But does this dispiriting business over CVs mean this is really the only way to judge leadership potential, in addition to measuring political loyalty? Are there other ways to judge politicians’ qualities than from a competition over CVs, amid an epidemic of flawed or fraudulent ones? There is the famous adage by US Supreme Court Justice Oliver Wendell Holmes about the newly elected President Franklin Roosevelt as he came into office in the middle of the Great Depression that this new chief executive may have had a second-class intellect, but he also had a first-class temperament.
Holmes’ argument was that people skills and the ability to cope with complex human management issues were much more important than brains, per se, let alone a litany of degrees and certificates. Roosevelt had attended Harvard University just like a good scion of the US “Brahmin” class should have, but he never actually finished a law degree — and never tried to convince anybody he had done so. Despite the growing share of senior US political figures who have done their education (yes, often in law) at some of the priciest, most selective universities in the country, such as Harvard, Yale, Stanford, and Columbia, there are still many who have not.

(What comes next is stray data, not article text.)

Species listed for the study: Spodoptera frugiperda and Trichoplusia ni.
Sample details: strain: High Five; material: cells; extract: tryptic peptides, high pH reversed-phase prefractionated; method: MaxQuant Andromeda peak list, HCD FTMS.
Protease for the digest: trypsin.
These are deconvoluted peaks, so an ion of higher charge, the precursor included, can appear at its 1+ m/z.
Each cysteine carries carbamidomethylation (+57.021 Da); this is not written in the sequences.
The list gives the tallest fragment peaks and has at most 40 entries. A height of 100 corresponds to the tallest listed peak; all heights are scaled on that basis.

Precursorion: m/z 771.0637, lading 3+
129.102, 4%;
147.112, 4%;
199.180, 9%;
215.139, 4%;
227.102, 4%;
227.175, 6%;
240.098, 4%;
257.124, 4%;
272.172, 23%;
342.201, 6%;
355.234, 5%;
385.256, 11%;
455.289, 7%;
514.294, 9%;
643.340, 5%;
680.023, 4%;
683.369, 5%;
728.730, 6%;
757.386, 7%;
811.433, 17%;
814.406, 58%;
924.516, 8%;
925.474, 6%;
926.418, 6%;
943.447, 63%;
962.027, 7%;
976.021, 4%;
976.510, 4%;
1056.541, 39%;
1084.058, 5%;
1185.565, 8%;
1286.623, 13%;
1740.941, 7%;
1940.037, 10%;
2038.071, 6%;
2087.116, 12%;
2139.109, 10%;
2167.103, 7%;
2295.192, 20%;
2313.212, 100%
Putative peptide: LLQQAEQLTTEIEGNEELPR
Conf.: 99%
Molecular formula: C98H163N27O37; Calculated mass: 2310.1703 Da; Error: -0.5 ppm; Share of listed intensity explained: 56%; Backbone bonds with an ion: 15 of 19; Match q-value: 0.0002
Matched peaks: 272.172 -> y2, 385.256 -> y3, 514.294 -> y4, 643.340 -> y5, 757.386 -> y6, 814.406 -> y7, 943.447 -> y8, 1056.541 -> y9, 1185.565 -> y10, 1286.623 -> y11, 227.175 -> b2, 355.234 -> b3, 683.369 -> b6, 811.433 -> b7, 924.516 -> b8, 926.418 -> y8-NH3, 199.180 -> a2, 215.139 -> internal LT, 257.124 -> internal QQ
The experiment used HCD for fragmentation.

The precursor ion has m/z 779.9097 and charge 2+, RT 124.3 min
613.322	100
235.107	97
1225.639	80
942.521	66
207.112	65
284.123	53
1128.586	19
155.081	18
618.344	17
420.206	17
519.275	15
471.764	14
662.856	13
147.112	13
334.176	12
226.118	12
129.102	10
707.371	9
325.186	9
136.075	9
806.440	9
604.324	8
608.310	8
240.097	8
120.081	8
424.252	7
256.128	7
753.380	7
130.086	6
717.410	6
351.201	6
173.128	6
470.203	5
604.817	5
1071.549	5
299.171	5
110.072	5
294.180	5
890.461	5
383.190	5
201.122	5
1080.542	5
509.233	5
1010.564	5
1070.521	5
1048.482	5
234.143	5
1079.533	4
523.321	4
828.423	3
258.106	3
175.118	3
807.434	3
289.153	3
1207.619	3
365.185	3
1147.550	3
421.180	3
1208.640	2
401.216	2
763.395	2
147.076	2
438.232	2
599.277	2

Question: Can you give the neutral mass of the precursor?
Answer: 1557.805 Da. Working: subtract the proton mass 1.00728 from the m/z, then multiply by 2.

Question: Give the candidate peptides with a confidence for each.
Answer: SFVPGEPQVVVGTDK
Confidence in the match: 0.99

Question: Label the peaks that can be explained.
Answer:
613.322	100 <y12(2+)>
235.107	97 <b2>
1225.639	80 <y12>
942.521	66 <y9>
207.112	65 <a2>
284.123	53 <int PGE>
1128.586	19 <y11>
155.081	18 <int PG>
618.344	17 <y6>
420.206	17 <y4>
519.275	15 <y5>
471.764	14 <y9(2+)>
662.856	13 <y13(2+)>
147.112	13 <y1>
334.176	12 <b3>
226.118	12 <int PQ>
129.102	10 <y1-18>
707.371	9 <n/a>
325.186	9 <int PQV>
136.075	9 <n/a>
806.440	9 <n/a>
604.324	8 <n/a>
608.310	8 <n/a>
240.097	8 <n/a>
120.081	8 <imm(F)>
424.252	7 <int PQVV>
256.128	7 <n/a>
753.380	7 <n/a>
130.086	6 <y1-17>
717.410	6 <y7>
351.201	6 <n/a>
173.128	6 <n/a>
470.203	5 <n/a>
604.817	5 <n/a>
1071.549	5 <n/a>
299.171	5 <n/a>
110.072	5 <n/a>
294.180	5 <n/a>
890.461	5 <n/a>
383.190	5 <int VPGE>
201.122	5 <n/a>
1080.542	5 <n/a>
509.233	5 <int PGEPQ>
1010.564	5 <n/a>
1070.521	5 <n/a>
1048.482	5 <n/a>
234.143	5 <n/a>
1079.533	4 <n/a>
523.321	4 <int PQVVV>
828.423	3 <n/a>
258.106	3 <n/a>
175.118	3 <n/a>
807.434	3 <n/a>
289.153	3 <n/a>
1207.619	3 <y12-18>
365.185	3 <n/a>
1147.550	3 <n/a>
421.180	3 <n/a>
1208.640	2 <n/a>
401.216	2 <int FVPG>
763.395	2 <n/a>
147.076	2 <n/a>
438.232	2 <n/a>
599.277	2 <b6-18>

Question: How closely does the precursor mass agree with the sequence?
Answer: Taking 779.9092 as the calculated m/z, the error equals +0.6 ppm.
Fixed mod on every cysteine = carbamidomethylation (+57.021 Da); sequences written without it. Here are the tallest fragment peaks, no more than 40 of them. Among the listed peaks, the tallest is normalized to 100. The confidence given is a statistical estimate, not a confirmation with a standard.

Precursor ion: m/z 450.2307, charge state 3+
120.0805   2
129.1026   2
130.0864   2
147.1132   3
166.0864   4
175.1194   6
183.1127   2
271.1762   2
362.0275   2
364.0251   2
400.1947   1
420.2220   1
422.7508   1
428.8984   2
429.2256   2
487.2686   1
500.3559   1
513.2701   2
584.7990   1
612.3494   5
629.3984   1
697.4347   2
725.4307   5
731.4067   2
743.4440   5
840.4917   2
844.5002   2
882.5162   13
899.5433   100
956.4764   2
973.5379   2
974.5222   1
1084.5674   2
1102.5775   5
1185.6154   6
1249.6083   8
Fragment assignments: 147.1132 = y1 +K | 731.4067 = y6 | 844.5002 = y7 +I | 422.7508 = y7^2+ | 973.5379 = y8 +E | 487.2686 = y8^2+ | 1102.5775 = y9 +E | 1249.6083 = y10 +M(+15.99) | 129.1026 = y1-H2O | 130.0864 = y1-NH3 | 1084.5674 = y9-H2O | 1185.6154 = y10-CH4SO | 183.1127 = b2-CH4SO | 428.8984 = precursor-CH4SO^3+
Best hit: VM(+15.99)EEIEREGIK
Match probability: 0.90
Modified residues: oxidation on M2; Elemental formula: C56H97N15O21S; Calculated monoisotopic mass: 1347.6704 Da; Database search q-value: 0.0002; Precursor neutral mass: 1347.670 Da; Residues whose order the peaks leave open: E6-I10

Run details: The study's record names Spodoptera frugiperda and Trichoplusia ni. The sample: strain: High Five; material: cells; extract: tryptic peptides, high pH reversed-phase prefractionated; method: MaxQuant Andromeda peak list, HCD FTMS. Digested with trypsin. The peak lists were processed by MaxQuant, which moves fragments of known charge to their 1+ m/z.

The current US president and vice-president attended Syracuse University and the U of Delaware and Howard University and the U of California’s Hastings School of Law respectively. All four of these are fine schools, but they are not what most people think of as the apex predators of the US tertiary educational system. And, of course, in years gone by, presidents Abraham Lincoln and Harry Truman had no university education at all — and Lincoln was a near-autodidact, living on the then frontier of settlement.